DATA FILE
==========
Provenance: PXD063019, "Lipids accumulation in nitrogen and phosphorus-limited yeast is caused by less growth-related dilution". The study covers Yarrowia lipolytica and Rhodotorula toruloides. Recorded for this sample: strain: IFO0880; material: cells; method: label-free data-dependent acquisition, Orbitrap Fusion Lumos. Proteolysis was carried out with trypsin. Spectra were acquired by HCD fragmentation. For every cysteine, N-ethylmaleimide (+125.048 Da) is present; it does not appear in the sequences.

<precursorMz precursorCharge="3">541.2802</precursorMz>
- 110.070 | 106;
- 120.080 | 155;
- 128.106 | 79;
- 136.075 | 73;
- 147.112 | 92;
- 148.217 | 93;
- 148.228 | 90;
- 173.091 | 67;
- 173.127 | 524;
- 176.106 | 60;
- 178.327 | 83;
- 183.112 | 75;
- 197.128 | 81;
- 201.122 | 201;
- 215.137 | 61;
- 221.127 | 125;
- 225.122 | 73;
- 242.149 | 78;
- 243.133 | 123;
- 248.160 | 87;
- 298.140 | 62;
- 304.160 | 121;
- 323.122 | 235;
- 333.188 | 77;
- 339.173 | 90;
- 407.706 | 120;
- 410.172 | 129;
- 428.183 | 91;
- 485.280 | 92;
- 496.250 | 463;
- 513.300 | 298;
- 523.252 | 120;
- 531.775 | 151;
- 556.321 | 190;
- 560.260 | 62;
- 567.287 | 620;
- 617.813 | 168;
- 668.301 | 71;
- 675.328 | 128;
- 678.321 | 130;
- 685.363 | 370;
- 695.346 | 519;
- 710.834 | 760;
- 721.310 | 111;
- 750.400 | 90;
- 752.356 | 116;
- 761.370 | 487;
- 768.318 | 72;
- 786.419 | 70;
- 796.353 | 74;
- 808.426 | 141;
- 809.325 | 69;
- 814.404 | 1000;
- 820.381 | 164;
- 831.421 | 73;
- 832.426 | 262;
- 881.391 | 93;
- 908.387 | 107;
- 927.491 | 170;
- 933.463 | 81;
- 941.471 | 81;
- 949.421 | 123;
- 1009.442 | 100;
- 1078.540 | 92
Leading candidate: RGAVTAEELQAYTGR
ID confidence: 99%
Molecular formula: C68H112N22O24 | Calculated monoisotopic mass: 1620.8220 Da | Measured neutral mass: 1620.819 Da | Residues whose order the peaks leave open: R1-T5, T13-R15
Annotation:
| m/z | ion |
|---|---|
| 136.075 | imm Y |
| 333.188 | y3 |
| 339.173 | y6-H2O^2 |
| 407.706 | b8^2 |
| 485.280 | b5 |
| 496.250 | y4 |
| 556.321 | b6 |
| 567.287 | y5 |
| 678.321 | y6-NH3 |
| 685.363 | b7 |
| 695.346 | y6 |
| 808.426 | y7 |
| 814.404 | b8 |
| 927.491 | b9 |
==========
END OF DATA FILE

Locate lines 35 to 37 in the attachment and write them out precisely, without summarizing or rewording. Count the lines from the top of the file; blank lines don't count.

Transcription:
- 531.775 | 151;
- 556.321 | 190;
- 560.260 | 62;